Grim LAT: Bullet train $25B short. Dim Sac Bee: What $25B? All soon to be well!

Grim LAT: Bullet train $25B short. Dim Sac Bee: What $25B? All soon to be well!

train_wreck_num_2-203x300On Monday, a Sacramento judge dealt a devastating setback to the California bullet train. The most serious of several obstacles in two decisions released by Judge Michael Kenny was his ruling that the $68 billion project didn’t have a legal business plan and that the state couldn’t start construction until it did.

As a practical matter, that means the state needs to have $31 billion in solid funding for the project’s 300-mile initial operating segment. State law requires the segment to have firm financing in place before construction begins to make sure what’s built is operationally viable if future funding dries up.

Given what has been spent so far and the commitments the rail authority has already made with its $13 billion in state and federal funding for the project, the state has at most $6 billion on hand. Where is the other money coming from?

The state has no idea and no good options.

In the sequester era, federal funding for discretionary domestic spending is dwindling for far bigger priorities than a California-only pork project. Also, not just House Republicans but Senate Budget Chair Patty Murray, D-Wash., opposes more California-only rail funding.

No private investors are forthcoming either because state law forbids operating subsidies, which rules out the revenue guarantees that investors demand as a condition of investment. (If those guarantees aren’t met, investors want taxpayer subsidies.)

Ho-hum: This too shall pass; move along, nothing to see here

That this $25 billion shortfall is daunting isn’t just my conclusion. It was also cited in the L.A. Times’ coverage of the ruling.

“The state rail agency created a funding plan, but it was an estimated $25 billion short of the amount needed to complete a first working section of the line.

“Kenny ruled that the state must rescind the plan and create a new one, a difficult task because the state High-Speed Rail Authority hasn’t identified sources of additional revenue to allocate to the project.”

green-kool-aidSo how did the Sacramento Bee editorial page deal with this crucial aspect of Judge Kenny’s bombshell ruling? By never mentioning the size of the funding shortfall and by implying it won’t be difficult for the state to deal with the unspecified shortfall. The Bee editorial says Kenny’s decisions merely …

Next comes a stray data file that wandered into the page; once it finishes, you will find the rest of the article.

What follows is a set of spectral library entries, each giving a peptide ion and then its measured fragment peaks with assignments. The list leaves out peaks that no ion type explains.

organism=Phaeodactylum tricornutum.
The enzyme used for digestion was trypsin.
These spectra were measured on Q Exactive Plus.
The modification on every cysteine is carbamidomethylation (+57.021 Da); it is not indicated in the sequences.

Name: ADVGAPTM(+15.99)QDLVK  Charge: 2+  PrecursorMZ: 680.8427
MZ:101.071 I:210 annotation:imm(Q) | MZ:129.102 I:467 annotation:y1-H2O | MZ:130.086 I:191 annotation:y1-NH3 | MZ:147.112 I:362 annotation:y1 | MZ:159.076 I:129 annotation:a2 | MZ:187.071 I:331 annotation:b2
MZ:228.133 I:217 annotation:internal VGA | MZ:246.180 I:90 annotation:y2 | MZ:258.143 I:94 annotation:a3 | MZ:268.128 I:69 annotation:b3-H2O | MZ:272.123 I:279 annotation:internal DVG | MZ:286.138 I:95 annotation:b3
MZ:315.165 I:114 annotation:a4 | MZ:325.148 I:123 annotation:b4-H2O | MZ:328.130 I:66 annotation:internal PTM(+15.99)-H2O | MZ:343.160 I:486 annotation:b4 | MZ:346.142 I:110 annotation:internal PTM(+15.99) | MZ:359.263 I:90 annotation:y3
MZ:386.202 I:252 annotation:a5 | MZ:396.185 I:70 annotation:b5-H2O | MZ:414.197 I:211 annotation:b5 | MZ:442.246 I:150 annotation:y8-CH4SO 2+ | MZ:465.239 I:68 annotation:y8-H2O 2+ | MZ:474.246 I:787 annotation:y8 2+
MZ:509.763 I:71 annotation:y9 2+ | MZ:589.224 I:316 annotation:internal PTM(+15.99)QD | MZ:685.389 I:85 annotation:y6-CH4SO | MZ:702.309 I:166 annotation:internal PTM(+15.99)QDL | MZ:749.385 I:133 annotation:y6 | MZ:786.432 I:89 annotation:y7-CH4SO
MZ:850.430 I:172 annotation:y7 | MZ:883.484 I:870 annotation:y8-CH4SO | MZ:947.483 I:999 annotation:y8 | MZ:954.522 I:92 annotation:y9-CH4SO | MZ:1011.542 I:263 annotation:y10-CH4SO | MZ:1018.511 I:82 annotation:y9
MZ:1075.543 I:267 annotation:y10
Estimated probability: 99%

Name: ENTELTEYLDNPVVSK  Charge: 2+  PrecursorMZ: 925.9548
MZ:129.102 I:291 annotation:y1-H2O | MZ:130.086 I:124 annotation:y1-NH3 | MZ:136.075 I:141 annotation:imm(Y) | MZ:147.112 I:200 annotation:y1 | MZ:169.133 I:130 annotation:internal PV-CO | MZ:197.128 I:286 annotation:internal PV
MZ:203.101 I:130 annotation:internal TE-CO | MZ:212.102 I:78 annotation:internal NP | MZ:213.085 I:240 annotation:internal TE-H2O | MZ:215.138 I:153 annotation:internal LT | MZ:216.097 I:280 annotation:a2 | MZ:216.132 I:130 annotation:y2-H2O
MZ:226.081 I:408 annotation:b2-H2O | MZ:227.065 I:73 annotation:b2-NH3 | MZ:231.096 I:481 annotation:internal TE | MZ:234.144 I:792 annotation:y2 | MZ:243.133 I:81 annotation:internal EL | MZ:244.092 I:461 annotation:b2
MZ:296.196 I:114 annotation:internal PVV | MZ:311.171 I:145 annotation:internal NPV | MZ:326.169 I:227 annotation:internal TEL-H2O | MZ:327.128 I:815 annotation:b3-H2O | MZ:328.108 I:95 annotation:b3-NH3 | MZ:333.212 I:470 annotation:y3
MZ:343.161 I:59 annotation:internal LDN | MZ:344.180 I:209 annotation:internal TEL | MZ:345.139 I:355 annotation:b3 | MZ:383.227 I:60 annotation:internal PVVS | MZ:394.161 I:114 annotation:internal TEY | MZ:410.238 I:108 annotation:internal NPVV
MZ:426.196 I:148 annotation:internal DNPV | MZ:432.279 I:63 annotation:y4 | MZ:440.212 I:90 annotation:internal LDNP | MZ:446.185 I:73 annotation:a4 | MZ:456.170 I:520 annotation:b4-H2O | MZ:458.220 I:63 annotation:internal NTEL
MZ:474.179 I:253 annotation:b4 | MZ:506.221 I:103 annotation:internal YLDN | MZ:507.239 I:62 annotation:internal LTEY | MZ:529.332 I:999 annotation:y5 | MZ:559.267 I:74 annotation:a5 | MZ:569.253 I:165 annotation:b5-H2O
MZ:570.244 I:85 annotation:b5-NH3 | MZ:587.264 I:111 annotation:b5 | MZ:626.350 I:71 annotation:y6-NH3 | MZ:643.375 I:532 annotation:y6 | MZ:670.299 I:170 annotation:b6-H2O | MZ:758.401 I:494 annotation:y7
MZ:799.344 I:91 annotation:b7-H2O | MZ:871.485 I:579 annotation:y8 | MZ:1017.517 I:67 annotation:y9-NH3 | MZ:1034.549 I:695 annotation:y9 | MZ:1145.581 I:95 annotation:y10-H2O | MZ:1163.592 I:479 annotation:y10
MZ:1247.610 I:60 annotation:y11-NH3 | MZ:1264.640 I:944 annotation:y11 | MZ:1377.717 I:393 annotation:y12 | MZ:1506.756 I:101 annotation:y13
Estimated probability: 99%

“…will delay the issuance of voter-approved Proposition 1A bonds by months.

“Work funded with the federal grants will continue on the first 29-mile stretch of construction from northeast Madera to the south edge of Fresno. Jeff Morales, chief executive officer of the California High-Speed Rail Authority, has made it clear the project will move forward.

“The judge ruled in one case that the CSHRA has to ‘rescind its approval’ of the 2011 funding plan. [Rail authority CEO Jeff] Morales expects to have a new draft in the next few weeks that will identify the funding sources for the high-speed rail backbone in the Central Valley, connecting with BNSF tracks at each end – not just the first 29 miles.”

But where is the $25 billion coming from, Sac Bee editorial board? Bueller? Bueller? Bueller?

A reminder of history that’s more like a reminder of doom

Hilariously enough, the Bee editorial also makes an observation that is supposed to be reassuring for supporters of the project but is actually another reminder of why it is doomed:

“We all need to remember that no mega-projects are funded all at once. Morales points out that the last big highway project in California – the 210 in the Los Angeles area – was planned in the 1940s, commissioned in the 1950s and built in the 1960s, 1970s and 1980s. The last segment opened in 2007.”

But this is not a normal “mega-project.” Under state law, the first 300 miles of the project must have solid funding established before construction can proceed. So it has to be essentially funded “all at once” — not piecemeal, like the 210. Does the Bee editorial page read the Bee front page?

Here’s still more evidence of the Bee’s obliviousness: Kenny first ruled the business plan was illegal on Aug. 16. The rail authority had nearly three months to come up with a legal business plan before the “remedies” hearing was held earlier this month. It couldn’t do so. Instead, the state was left to argue that it could still spend federal funds for now on moving the project forward.

But now the Bee would have us believe that the project will be back on track within “months” because suddenly Morales will be able to pinpoint the $25 billion he couldn’t from Aug. 16 to Nov. 8.

BuellerWhat in the world is that assumption based on? Does the Sac Bee editorial board have hallucinogens in its water cooler? The first time I read this editorial from start to finish, I was kind of stunned at its omissions. The second time I read it, I actually laughed out loud three times. Thanks for the good times, Bee board!

Now back to that $25 billion shortfall: Once again, Bee opiners, where is it coming from?

Bueller? Bueller? Bueller?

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